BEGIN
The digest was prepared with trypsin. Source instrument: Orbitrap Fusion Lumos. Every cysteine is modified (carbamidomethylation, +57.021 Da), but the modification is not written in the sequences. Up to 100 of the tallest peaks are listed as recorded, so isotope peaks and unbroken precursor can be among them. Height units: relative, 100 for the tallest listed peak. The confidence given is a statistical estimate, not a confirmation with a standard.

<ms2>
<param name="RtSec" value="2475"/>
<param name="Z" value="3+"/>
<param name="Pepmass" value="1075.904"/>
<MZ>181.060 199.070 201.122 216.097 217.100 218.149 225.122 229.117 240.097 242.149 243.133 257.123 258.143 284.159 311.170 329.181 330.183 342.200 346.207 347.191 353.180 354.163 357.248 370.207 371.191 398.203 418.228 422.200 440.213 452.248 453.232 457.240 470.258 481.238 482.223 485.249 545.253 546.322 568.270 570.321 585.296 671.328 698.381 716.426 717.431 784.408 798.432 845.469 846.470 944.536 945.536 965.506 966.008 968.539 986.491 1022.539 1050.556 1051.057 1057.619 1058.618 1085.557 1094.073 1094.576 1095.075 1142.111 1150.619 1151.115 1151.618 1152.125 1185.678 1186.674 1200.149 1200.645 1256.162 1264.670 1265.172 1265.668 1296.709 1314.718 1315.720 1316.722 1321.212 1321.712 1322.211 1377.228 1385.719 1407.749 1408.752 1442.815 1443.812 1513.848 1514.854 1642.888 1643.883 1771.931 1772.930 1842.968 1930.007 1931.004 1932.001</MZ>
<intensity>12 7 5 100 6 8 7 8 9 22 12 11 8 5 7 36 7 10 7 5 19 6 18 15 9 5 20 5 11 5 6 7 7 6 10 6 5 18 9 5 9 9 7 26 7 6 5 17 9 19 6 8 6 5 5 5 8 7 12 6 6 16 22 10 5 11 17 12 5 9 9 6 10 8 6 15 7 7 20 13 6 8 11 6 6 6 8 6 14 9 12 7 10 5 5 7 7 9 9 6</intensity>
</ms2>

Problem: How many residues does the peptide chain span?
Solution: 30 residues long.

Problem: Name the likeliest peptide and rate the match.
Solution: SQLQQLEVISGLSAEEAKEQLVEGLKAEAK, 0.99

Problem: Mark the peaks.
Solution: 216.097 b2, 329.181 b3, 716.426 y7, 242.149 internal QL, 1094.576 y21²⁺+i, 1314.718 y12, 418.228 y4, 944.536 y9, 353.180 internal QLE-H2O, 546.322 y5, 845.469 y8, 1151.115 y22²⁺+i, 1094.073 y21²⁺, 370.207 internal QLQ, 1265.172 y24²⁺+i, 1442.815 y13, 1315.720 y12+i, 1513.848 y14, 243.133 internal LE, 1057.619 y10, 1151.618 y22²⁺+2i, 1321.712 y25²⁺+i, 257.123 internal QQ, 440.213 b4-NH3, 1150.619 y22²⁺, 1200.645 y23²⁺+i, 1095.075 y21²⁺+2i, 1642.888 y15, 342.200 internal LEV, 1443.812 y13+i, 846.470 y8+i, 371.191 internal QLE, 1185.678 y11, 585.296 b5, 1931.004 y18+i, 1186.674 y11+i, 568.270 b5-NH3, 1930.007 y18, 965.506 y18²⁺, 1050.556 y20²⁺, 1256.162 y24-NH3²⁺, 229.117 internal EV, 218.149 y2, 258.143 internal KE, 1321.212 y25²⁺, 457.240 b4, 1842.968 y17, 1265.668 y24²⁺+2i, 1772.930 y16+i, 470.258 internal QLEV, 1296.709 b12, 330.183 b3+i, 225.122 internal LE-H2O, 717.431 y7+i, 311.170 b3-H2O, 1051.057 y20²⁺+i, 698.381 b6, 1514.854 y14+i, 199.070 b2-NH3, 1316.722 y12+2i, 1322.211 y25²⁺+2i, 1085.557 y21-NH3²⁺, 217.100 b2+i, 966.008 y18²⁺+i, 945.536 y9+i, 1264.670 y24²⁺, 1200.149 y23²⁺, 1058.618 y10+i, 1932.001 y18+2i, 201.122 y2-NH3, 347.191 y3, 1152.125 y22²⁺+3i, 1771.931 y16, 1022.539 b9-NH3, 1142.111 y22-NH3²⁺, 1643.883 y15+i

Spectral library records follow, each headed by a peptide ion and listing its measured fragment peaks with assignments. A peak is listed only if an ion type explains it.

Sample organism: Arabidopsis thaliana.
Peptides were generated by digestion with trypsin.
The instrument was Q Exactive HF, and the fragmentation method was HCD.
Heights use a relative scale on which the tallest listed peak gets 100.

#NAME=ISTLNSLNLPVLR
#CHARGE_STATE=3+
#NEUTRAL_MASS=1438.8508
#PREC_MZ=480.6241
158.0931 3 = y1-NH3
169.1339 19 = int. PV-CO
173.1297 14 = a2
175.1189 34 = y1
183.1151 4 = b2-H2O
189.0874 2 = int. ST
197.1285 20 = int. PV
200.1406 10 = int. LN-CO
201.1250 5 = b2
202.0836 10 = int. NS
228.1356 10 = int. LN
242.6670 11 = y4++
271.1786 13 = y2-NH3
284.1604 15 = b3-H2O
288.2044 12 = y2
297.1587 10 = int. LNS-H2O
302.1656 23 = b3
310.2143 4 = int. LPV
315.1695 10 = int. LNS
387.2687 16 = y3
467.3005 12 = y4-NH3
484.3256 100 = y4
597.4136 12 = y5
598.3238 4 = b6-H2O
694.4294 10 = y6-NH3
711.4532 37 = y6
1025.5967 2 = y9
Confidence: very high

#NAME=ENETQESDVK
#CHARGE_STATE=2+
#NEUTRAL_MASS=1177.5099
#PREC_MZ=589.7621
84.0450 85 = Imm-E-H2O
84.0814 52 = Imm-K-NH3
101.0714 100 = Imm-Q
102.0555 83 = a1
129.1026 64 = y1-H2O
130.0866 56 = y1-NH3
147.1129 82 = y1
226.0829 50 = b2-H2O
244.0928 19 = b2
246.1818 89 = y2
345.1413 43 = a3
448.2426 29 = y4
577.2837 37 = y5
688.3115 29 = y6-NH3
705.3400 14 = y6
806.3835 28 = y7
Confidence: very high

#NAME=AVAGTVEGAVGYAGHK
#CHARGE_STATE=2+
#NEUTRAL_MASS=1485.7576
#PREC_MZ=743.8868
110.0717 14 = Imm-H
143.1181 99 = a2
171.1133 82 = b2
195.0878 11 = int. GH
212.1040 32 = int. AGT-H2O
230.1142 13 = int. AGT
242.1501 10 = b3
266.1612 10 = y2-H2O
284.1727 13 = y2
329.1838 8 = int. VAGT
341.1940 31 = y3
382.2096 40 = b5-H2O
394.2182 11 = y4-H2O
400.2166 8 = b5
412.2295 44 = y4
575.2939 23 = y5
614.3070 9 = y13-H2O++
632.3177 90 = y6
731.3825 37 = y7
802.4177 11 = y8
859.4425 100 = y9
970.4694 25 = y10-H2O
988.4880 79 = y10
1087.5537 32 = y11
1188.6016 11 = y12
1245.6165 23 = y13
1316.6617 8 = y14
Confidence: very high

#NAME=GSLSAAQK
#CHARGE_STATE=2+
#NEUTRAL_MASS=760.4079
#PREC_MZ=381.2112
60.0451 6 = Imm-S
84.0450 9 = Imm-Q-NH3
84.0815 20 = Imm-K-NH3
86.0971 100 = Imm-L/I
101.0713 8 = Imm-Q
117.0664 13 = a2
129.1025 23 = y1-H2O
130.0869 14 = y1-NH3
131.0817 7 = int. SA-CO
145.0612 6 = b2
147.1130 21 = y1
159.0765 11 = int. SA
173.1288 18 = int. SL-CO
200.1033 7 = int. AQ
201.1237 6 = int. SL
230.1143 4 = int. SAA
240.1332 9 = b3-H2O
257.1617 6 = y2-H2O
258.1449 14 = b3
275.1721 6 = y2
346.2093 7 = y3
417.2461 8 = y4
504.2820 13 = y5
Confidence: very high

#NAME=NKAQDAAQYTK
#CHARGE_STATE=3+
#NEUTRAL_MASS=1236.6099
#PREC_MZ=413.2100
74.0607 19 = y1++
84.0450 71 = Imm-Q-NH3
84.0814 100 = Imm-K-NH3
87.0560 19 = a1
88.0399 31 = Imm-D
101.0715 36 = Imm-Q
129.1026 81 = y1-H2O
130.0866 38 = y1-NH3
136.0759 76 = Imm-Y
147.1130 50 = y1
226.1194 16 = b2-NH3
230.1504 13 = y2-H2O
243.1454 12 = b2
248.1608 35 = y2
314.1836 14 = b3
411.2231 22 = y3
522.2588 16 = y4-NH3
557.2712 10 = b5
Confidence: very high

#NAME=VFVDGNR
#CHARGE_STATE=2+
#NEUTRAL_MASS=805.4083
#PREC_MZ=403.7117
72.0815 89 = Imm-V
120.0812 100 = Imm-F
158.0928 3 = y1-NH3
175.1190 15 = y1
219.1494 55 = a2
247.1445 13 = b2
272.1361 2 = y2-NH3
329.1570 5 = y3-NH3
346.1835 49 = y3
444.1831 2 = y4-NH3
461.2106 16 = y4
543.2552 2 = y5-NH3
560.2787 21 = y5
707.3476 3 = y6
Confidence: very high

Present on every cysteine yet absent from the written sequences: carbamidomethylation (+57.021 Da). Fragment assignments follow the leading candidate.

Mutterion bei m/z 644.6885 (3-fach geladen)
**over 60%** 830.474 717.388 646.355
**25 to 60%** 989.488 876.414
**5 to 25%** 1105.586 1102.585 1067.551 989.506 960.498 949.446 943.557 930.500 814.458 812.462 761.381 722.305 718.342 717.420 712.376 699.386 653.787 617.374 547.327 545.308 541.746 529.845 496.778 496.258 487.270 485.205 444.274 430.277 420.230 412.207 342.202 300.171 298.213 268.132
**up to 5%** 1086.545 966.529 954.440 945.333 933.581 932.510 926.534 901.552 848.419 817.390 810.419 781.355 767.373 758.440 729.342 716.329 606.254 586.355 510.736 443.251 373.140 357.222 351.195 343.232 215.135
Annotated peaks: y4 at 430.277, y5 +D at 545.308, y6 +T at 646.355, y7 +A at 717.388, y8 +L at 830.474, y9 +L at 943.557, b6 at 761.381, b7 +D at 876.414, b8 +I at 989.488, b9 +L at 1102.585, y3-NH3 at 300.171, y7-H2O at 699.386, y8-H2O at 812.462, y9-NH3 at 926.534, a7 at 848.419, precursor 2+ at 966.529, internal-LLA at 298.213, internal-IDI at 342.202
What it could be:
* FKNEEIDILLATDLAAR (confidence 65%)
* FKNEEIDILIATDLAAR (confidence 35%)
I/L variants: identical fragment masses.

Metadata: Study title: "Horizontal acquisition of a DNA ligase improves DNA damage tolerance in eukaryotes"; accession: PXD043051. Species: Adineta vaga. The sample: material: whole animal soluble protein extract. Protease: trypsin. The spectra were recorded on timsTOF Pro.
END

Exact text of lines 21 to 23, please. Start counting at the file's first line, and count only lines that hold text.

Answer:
#CHARGE_STATE=3+
#NEUTRAL_MASS=1438.8508
#PREC_MZ=480.6241